How did you maintain the tonal balance amongst so many delicate issues?
I think directing comedies or dramas is different these days. Comedies have dramatic moments and dramas have comedic moments. However, storytelling is so sophisticated now it’s not like sitcoms in the old days with three jokes a page and dramas which were dark and serious. There are a lot of shades and grey areas which I think are really fun to explore, because it feels very authentic to the human experience. Never Have I Ever is definitely a comedy and is trying to tell a fun story, but it is about someone facing challenges while any dramatic moments have to resonate with an audience and feel genuine. One of the best things about doing a show which is comedic at heart is having these moments to communicate a serious story, but then using comedy to undercut it at the last minute.
How important is the notion and representation of family in this project?
Family is a really important theme in the series especially because Devi has her family at home, but then her family of friends at school. I think one of my favourite things about the whole season was episode six, where the main story pauses to explore Ben, who had mostly been a foil and side character up to that point. To explore in depth his own family life as a way of exposing and understanding him, gives the audience a lot of empathy towards someone who had been, up to that point, a bit of a jerk. One of the greatest ills in society these days is the lack of empathy for other people and other points of view. Although it is easy through five episodes to write him off, once we all stop and take a closer look at who he is and why he acts the way he does, I think it is very powerful, and this show could have easily breezed past all that. By taking the detour to understand another point of view and to do so honestly is stunning, because people are really getting behind it online. I think that speaks to the power of trying to understand family situations, which is tricky enough to do in a television show, let alone real life.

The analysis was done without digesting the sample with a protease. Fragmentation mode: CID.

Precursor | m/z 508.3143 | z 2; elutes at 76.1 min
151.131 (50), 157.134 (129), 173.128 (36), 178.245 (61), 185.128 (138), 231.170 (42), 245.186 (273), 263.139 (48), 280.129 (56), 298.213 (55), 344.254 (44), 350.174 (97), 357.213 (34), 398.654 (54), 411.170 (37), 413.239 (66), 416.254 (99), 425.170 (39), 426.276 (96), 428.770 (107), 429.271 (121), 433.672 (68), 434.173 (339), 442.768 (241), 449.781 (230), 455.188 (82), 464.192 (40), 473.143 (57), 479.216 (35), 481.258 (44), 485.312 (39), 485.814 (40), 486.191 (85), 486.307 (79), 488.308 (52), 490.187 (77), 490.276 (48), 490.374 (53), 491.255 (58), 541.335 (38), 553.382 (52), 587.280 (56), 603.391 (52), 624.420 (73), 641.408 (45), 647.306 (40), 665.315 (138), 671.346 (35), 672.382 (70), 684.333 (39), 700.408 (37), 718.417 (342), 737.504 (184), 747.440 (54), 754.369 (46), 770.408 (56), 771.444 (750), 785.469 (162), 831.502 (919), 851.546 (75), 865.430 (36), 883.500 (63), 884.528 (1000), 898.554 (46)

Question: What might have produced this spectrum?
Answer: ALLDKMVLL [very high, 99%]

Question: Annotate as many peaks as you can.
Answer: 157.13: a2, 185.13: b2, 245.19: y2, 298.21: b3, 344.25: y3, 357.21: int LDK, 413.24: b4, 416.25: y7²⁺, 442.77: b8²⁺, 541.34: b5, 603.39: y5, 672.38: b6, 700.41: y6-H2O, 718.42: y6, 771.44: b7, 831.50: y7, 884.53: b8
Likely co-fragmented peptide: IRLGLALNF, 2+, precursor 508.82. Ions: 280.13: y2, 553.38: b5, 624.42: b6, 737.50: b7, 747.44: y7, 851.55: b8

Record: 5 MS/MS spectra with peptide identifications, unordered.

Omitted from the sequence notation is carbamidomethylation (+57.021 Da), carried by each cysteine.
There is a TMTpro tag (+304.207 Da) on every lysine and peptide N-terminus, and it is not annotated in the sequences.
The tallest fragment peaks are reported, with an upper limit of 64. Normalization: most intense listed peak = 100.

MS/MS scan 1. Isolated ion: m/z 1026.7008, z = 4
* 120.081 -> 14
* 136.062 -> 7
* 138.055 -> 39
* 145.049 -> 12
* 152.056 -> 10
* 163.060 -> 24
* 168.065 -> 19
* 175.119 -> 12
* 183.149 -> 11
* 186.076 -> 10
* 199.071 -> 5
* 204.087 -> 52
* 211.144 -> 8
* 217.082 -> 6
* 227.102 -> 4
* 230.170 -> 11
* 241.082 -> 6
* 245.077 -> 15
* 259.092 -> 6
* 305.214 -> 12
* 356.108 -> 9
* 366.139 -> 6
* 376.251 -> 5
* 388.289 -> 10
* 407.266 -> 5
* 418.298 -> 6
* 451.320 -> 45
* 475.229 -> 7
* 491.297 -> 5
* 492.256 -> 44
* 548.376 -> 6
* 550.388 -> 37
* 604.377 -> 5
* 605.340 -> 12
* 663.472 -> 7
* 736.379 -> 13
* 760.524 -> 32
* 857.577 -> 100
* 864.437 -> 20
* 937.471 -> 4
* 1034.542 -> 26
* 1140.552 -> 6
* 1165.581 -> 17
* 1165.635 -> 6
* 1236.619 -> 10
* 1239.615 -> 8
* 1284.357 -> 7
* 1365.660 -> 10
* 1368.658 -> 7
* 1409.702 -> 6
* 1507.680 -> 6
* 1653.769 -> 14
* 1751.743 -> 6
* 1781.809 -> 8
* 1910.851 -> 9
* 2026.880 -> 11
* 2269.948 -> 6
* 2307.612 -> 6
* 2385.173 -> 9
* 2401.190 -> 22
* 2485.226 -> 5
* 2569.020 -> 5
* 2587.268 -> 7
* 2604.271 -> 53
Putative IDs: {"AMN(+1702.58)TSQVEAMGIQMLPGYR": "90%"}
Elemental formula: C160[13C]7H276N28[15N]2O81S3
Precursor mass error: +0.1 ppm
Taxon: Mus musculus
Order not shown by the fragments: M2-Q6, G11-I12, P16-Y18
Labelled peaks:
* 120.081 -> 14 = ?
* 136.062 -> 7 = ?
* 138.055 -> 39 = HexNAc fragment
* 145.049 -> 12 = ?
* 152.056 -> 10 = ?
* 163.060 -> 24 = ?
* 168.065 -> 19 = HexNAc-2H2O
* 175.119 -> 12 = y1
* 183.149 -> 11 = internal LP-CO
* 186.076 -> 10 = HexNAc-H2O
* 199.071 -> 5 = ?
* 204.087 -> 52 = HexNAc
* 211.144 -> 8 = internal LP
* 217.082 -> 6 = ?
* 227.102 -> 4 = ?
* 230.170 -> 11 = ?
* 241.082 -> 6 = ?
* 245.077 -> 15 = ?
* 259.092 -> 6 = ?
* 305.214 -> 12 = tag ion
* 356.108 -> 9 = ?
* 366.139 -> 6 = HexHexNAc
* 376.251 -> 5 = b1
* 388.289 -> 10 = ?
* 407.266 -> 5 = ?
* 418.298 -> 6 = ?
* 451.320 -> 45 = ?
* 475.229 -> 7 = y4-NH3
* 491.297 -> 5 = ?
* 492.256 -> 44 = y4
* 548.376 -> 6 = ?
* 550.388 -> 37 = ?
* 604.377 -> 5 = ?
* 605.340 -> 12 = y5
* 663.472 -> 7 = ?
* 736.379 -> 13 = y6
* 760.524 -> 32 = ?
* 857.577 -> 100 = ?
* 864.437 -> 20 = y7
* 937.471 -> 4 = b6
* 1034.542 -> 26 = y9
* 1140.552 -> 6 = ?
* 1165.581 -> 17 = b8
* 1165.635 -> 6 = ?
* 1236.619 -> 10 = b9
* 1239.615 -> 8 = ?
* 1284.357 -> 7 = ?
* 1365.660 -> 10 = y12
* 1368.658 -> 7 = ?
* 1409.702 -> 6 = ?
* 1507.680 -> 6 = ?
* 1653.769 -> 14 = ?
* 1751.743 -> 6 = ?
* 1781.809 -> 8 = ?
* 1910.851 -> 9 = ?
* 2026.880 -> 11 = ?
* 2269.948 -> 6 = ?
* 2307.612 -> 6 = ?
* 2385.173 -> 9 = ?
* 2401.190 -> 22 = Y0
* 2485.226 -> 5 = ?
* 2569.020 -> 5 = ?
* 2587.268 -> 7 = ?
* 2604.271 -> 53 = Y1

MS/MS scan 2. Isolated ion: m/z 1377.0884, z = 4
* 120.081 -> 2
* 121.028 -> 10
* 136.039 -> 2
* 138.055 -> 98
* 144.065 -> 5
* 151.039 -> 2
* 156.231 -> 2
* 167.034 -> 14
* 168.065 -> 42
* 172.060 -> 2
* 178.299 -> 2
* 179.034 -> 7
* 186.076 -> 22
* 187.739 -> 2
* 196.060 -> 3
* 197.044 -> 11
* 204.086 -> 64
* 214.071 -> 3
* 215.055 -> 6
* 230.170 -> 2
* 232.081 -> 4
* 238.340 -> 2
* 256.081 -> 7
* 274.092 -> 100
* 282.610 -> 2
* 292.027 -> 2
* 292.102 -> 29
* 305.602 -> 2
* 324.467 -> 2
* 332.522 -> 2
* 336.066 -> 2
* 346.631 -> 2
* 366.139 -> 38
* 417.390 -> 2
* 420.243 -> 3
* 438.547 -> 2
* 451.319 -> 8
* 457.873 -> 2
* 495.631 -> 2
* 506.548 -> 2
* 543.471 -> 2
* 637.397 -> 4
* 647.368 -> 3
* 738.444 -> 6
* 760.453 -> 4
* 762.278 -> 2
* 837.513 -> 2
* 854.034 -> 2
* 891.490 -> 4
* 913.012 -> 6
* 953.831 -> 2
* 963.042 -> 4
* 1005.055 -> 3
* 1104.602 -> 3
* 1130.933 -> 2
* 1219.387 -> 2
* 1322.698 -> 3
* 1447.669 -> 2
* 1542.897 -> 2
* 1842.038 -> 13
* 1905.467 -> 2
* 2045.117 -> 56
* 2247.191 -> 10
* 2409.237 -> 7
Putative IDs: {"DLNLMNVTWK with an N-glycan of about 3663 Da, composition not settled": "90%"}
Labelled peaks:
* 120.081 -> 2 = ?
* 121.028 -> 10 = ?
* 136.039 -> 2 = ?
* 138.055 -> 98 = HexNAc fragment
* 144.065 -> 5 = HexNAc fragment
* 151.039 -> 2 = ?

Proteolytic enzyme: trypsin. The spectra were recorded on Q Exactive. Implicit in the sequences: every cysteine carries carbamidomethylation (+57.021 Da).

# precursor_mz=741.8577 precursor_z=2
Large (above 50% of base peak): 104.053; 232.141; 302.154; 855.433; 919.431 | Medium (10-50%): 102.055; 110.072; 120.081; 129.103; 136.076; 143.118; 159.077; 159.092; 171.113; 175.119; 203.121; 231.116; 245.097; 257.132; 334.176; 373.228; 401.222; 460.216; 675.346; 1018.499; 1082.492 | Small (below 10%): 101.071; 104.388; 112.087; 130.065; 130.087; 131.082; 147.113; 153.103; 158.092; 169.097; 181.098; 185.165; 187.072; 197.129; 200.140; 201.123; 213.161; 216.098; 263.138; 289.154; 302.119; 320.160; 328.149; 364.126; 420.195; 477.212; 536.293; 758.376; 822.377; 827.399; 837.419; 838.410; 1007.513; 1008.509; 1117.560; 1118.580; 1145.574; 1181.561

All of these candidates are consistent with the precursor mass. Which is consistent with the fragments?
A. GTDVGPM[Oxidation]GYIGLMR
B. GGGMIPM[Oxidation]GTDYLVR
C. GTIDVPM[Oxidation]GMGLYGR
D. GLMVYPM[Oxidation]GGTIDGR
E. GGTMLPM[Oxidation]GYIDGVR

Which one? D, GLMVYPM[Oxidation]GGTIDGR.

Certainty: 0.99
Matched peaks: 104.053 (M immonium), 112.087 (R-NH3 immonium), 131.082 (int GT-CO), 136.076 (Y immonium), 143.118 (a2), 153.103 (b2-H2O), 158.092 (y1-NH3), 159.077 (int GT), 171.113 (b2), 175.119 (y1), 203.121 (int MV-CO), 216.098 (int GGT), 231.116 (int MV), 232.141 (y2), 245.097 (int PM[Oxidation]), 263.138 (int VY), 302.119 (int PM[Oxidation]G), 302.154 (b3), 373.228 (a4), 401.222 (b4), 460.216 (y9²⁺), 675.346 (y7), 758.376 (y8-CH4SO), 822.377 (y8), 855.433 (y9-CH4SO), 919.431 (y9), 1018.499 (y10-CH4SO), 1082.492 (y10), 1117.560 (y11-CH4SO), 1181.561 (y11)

What projects are you working on in isolation that you can discuss?
Not a lot really, but directing has always been my dream job and it is a thrill to have gotten to this point. In the context of isolation I will say having been unable to work now for nearly three months has been challenging. I love doing what I do and feel so lucky that I get to do it. I think so many people don’t love their jobs and do them just because they need to, and having worked in this industry for twenty years, I have reached a point where I truly love what I do every day.
Describe your perfect Sunday afternoon.
That’s easy! I am a lifelong Philadelphia Eagles fan, so a perfect Sunday for me is to get a cheese steak, watch the Eagles win, and go out to the park. So I think the greatest Sunday night of my life is when the Philadelphia Eagles won the Super bowl a few years ago.
Many thanks to Kabir Akhtar for taking the time for this interview.